Florida lost to Mississippi State 69-68 in overtime Thursday at the SEC Tournament, failing to advance to Friday for the second consecutive season.

Florida fans are growing too accustomed to SEC Tournament heartbreak over the past 5 seasons, as Florida lost at the buzzer to eventual Final Four squad Auburn 5 seasons ago, fell to Texas A&M in overtime in Tampa last season, and managed to fumble away a tremendous comeback in the final seconds against Mississippi State on Thursday afternoon in Nashville.

Florida fans could deal with SEC Tournament heartbreak when they knew their name would be called on Selection Sunday, as was the case in all but 1 of the final 6 seasons under Mike White. What is harder is when all that is left is the NIT or a long offseason filled with “what ifs” and “what could have beens.” The past 2 years have been too filled with the latter — things too often reserved for programs in purgatory.

Florida has been to the mountaintop.

The last program to win back-to-back national championships and the only school to win a national title in football and basketball this century, the Gators know they can win at the highest level in basketball. They’ve done it. In fact, there’s a reasonable argument that the current rise of SEC basketball is directly traceable to Florida’s emergence as a national power. If that seems fanciful, don’t take my word for it, trust Greg Sankey. The SEC commissioner had this to say just 7 years ago, as he pushed SEC programs to schedule tougher and do more to compete in college hoops.

“We know as a league that we can be competitive. We have the passionate fans, rich recruiting bases, administrative support. We’ve also seen schools other than Kentucky do it, whether it was Arkansas when they joined the league or Florida. We’ve seen Florida sustain their success too, which demonstrated you don’t have to choose,” Sankey told assembled media in 2016.

Or ask Billy Donovan, who remembered this about winning in Gainesville when he returned to see Florida name the court after him in 2020.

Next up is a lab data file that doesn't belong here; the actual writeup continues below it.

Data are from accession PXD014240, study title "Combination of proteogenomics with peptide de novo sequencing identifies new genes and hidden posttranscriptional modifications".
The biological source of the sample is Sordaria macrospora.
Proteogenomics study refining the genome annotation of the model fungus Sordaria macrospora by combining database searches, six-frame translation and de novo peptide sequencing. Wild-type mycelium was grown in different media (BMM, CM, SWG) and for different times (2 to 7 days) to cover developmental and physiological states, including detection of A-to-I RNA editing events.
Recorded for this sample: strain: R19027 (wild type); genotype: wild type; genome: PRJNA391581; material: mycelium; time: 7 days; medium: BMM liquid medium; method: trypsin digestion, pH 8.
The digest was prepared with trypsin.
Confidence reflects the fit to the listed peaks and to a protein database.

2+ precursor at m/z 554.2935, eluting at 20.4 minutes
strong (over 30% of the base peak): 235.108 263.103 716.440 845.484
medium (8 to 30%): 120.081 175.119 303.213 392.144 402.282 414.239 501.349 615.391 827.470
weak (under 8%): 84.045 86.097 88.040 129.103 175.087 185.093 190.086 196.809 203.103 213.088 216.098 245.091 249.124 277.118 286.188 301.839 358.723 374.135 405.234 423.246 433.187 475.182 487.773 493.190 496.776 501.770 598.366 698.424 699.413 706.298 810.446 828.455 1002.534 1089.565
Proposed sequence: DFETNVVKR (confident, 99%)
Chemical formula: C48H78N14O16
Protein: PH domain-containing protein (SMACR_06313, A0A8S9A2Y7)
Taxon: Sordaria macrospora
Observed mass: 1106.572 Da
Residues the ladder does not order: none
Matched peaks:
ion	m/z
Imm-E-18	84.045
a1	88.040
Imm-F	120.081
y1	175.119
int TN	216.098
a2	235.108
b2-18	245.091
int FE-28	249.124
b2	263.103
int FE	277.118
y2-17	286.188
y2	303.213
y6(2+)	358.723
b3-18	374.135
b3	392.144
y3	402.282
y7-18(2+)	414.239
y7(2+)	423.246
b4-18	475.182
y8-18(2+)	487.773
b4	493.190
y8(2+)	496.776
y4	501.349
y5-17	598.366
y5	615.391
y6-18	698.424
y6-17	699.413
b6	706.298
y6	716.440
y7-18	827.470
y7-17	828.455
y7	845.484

“We never viewed football, or being a “football school,” as an impediment,” Donovan recalled in 2020. “It was useful. We recruited to it. We sent kids to football games on visits. We encouraged them to understand that it takes a special type of kid to succeed here, one who might not need or require the spotlight, but that they’ve have a huge platform and fan base and chance to succeed too, if they put in the work. We had great players who understood and embraced that opportunity.

“By the time we were done, we didn’t just have a tremendous home environment– we played in every possible hostile environment, the type that prepares kids best for the next level. At Kentucky, they are used to playing road games in sold out arenas, getting everyone’s best shot. We became the ‘other’ team that sold out every arena. We knew people were going to give us their best. That was something we embraced. The pursuit of excellence associated with that is a privilege.”

The pursuit of excellence as a program helped Florida win more games than any SEC program other than Kentucky since the advent of the 3-point shot, and the 3rd-most in the league (Kentucky, Tennessee) since the SEC integrated fully in 1973. Florida has also suffered the fewest losing seasons, along with Kentucky (1) of any SEC program this century. Florida is, as Bruce Pearl said earlier this year, “basketball royalty in the SEC.”

It’s Florida’s rich tradition over the past 30 years that makes a 16-16 campaign like this one tough to swallow. It was even harder to swallow Thursday. Florida had the game won, but blew an assignment on help defense to allow Tolu Smith, the one player Mississippi State had who could torment and take down Florida, win the game late. Smith finished with 28 points and 13 rebounds. Florida went home.